From the team at BBC Wildlife Magazine

Can any animals mate with two partners at once?

BBC Wildlife contributor Stuart Blackman discusses multiple partners in mating. 

The endearing wolf-spider. © James Gerholdt
Published: December 3, 2017 at 11:35 am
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North American dotted wolf spider © James Gerholdt/ Getty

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In some fish, frogs and other externally fertilising animals, it’s not unusual for females to be smothered by multiple males jostling for the best position to fertilise her eggs.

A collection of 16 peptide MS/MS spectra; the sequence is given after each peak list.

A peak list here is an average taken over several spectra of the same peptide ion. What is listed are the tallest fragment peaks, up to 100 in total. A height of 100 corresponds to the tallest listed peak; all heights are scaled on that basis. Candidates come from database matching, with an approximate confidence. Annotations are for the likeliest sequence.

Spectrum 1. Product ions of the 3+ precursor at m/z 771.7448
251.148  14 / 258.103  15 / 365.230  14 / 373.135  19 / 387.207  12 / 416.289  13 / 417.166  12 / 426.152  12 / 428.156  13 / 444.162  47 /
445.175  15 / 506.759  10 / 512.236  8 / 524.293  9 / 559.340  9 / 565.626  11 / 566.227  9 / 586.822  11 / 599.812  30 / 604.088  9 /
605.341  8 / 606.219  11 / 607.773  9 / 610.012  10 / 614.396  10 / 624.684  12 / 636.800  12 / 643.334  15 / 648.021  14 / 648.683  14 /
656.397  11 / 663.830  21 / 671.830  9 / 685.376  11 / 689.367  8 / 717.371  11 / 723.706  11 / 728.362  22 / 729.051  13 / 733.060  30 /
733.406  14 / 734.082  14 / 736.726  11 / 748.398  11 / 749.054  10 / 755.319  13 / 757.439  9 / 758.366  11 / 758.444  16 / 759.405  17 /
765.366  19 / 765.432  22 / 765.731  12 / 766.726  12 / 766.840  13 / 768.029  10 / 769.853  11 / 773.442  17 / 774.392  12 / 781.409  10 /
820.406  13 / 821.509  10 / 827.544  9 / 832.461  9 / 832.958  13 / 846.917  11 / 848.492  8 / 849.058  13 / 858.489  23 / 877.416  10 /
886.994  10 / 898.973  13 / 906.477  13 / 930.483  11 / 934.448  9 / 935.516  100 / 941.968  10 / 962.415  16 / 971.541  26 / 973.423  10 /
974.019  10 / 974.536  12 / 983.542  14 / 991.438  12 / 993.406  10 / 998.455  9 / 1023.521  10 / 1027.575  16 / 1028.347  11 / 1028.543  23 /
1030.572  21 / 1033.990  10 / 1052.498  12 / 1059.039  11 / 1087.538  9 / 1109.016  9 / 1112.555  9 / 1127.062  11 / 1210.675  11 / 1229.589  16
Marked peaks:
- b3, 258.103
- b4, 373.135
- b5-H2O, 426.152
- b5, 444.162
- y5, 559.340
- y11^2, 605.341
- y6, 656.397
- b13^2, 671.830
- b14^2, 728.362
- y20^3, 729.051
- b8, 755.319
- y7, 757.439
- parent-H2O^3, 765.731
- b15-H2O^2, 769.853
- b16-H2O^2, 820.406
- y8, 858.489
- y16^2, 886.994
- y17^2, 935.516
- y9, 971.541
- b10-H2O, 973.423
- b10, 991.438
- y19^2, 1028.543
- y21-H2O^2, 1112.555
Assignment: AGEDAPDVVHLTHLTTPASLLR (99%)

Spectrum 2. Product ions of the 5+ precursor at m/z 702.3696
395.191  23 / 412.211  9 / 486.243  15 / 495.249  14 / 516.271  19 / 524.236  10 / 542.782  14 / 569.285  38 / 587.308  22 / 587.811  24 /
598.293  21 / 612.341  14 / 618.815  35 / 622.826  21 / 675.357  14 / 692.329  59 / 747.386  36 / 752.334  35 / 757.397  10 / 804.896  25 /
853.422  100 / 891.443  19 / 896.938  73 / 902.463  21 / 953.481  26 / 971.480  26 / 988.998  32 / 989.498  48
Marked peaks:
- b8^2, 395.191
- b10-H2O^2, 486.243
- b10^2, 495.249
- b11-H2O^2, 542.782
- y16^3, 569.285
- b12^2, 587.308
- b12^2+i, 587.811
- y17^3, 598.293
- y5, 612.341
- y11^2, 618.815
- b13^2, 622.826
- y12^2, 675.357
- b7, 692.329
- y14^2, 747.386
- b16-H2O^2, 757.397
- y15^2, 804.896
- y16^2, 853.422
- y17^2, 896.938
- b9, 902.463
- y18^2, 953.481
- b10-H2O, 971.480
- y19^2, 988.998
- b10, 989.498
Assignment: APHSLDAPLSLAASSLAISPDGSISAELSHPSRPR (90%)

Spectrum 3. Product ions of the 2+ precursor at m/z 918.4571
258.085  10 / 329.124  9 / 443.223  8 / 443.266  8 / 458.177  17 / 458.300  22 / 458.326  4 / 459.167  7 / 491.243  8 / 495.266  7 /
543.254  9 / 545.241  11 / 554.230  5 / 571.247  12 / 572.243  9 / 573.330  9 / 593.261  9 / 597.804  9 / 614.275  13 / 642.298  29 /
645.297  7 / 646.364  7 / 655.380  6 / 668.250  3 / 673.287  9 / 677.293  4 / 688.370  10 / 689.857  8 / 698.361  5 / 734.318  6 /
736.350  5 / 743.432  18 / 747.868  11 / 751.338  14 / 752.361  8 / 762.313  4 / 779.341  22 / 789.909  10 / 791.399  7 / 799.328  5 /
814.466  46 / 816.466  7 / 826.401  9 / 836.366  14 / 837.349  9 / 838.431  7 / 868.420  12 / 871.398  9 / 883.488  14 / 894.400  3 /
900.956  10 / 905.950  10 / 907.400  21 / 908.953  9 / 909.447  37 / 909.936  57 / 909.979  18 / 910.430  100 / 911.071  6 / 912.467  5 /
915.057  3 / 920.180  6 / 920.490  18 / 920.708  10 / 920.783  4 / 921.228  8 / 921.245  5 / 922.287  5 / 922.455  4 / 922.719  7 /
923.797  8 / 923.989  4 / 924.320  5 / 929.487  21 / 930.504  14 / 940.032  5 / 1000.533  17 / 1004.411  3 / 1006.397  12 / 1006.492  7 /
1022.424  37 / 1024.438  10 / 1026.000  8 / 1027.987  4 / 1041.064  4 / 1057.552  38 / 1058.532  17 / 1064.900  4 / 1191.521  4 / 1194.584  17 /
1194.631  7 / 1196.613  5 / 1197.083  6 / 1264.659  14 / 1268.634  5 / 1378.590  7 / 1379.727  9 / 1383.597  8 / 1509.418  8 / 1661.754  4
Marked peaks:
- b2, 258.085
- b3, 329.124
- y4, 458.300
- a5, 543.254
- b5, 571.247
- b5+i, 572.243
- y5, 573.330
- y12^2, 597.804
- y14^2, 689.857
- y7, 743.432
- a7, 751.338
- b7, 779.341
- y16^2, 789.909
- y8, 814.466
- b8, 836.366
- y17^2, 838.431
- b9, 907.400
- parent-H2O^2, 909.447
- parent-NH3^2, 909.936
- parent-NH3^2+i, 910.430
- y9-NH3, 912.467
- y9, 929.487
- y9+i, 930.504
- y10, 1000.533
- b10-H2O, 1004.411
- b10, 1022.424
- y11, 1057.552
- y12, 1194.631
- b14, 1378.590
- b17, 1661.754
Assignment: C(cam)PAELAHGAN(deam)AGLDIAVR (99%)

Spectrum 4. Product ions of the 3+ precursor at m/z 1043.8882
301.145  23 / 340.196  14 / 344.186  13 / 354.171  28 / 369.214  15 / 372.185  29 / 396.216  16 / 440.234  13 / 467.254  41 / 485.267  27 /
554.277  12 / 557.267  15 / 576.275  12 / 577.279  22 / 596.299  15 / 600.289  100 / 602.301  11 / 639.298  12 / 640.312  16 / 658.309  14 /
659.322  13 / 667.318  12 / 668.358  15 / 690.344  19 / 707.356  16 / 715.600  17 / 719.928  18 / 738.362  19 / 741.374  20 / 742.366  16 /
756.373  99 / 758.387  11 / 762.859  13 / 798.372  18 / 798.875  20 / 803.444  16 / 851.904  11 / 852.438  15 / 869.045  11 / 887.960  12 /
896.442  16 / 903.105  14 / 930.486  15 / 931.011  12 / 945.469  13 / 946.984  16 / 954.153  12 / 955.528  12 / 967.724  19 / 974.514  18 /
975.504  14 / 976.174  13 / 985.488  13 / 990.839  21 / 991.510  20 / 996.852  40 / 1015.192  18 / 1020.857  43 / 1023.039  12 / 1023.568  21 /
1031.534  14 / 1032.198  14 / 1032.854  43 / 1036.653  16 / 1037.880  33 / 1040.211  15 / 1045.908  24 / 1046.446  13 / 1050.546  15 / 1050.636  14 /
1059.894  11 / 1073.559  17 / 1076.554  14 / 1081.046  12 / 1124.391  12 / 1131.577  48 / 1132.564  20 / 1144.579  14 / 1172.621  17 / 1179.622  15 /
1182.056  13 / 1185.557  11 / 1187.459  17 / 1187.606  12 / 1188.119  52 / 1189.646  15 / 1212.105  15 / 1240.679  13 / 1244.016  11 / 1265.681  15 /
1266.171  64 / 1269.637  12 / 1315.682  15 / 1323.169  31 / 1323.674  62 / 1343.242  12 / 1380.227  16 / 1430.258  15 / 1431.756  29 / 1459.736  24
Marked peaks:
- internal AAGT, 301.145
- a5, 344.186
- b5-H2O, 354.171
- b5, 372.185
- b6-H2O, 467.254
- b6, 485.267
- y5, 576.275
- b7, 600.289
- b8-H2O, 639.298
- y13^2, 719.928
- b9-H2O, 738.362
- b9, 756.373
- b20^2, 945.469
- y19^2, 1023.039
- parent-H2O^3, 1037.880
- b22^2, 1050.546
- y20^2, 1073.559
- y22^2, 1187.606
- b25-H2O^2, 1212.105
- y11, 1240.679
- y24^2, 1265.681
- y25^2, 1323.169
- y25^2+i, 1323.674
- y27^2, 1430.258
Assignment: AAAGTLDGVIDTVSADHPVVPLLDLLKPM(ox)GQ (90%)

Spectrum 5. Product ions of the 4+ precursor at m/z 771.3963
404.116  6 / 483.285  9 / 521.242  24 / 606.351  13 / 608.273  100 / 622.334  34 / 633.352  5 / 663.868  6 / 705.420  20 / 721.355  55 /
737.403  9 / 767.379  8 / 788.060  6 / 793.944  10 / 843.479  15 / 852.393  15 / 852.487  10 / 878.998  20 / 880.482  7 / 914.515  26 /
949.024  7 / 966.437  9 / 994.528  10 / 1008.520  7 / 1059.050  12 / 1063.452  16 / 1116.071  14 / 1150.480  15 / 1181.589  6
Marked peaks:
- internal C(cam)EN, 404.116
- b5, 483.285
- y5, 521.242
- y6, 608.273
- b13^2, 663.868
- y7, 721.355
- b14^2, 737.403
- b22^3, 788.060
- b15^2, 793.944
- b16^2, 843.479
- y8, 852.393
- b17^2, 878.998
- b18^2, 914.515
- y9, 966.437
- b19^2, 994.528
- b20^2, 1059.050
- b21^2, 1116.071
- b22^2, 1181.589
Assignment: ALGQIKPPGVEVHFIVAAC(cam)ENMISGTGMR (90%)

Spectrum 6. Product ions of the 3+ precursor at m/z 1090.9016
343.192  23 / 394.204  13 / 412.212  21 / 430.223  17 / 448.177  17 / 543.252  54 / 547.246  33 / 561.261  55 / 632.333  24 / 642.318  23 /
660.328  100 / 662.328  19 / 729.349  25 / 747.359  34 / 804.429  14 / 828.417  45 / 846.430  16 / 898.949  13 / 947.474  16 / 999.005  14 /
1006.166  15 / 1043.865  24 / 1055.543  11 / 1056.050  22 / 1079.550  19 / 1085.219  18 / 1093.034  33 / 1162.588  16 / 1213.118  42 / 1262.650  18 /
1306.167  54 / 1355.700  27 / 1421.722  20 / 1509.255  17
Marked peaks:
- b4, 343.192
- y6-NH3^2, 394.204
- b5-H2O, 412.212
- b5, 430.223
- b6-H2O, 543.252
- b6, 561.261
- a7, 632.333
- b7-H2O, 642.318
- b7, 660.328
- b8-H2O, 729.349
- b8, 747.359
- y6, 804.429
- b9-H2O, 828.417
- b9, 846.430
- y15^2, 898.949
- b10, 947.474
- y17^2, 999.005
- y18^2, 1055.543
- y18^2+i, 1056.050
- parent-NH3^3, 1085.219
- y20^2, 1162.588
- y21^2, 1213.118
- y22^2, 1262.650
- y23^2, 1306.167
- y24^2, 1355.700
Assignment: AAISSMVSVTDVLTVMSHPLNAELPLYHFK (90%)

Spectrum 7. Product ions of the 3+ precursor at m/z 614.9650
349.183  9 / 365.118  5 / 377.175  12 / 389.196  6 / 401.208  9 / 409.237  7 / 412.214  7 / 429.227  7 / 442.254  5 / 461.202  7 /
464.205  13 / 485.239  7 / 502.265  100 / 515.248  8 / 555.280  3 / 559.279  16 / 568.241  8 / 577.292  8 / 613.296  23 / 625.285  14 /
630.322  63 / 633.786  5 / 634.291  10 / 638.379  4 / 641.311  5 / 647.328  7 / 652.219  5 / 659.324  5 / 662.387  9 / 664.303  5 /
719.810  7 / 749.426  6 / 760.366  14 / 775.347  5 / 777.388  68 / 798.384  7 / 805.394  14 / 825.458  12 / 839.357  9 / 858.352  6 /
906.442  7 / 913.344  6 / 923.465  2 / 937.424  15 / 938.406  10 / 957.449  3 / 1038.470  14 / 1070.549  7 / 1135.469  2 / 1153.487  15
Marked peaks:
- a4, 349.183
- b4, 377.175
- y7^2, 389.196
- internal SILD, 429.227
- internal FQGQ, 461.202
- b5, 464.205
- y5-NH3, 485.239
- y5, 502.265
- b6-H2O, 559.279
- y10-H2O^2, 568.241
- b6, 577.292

And in some internally fertilising species, individuals of either sex may copulate with more than one mate in quick succession.

In only one, though – the North American dotted wolf spider – are females routinely inseminated by two males simultaneously, something made possible by the females having two reproductive openings.

Courting a potentially cannibalistic female is perilous for the males, which is why some suitors adopt the strategy of loitering in the shadows while their rivals take their chances.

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Only when the female has been subdued will the observer nip in to join the party.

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